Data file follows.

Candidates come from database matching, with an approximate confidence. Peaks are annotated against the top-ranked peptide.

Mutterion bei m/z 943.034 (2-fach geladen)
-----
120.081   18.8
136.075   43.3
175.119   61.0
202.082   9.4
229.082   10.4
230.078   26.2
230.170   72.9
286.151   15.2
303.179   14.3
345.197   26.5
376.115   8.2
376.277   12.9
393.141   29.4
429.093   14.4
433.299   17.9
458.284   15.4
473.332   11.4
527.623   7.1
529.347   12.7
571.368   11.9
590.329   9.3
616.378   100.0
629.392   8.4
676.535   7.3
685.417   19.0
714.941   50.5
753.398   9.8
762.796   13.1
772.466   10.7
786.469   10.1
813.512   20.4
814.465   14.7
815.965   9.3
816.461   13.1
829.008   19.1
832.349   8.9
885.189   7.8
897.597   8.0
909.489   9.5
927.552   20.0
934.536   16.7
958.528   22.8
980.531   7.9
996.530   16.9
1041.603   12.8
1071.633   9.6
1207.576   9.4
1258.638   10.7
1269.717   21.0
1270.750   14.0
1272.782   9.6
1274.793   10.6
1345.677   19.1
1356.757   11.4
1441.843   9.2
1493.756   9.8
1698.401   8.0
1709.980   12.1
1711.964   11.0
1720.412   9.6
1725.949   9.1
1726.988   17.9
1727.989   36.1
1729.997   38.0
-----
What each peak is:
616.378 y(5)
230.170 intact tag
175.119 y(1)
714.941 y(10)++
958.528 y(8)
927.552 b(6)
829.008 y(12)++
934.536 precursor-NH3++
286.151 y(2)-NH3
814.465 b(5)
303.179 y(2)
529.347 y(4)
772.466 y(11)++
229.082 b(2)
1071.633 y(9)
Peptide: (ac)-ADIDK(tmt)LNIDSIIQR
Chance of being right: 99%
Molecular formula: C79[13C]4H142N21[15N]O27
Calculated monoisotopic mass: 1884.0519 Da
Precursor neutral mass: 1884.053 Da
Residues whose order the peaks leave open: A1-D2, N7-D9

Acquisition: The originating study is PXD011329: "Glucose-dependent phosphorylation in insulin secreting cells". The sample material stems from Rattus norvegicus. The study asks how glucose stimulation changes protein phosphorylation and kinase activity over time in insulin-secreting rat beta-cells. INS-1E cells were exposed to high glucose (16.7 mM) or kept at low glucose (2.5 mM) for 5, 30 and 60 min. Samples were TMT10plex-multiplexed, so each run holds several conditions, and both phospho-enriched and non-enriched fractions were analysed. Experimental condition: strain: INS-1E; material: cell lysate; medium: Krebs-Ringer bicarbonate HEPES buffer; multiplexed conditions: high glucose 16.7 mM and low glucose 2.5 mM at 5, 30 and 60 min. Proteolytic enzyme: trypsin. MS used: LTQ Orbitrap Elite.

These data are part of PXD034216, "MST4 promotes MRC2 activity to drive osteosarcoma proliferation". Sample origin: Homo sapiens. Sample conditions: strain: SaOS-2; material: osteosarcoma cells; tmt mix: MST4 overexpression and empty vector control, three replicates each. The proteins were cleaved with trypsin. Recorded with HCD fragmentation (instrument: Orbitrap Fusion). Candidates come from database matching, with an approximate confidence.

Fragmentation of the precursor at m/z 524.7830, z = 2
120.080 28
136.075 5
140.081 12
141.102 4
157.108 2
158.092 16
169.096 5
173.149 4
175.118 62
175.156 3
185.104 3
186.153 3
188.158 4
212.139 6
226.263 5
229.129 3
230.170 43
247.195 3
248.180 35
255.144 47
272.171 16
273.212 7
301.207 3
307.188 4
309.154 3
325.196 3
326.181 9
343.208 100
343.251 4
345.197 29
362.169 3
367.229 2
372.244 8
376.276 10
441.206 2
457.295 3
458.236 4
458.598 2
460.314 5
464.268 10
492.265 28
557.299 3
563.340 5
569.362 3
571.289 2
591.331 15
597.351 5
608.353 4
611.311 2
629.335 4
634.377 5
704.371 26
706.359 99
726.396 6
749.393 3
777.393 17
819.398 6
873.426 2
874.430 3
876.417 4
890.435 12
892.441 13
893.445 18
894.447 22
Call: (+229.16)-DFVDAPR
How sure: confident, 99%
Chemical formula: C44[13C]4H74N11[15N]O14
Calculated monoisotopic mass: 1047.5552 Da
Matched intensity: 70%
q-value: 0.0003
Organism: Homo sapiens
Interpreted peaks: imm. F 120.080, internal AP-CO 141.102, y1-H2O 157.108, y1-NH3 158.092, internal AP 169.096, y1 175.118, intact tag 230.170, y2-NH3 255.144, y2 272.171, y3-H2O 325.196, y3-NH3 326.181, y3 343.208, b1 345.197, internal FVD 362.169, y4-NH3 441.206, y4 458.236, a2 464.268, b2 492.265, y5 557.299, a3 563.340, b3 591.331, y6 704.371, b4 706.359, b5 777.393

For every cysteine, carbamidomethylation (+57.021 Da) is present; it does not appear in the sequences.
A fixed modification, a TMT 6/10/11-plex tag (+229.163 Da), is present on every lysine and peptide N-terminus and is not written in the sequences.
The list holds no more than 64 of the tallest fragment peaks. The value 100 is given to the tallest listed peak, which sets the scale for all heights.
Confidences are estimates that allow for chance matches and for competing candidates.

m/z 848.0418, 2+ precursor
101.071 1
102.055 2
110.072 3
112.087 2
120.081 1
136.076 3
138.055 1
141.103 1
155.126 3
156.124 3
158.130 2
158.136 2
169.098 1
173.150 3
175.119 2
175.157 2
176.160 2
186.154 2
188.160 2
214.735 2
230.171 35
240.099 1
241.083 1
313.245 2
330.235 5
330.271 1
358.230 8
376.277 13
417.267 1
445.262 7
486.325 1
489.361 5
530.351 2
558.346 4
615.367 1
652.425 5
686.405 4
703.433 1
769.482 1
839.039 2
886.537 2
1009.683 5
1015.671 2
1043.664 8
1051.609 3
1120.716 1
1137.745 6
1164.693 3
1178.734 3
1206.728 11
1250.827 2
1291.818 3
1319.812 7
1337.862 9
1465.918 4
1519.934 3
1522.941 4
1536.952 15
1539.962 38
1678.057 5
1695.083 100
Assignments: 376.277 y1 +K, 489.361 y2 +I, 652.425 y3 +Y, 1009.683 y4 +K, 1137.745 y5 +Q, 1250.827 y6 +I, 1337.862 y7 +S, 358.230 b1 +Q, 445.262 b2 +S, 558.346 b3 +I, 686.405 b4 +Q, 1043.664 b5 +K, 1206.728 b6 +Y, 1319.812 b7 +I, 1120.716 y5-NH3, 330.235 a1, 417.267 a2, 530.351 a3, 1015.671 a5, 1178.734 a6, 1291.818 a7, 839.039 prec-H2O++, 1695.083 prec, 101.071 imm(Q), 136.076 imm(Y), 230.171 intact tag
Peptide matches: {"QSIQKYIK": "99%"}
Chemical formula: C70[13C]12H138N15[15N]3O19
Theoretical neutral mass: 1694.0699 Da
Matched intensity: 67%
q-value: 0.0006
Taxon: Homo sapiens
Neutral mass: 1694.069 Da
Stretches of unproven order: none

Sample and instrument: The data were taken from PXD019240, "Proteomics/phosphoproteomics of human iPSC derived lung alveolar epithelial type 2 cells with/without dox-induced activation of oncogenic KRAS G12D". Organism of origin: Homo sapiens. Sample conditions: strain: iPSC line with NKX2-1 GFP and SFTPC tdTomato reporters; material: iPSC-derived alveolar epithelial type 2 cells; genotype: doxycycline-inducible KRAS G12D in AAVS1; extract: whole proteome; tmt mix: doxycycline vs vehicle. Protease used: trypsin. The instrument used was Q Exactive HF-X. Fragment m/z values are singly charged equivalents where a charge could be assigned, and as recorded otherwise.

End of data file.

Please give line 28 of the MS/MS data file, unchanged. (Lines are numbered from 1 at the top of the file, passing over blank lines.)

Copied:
685.417   19.0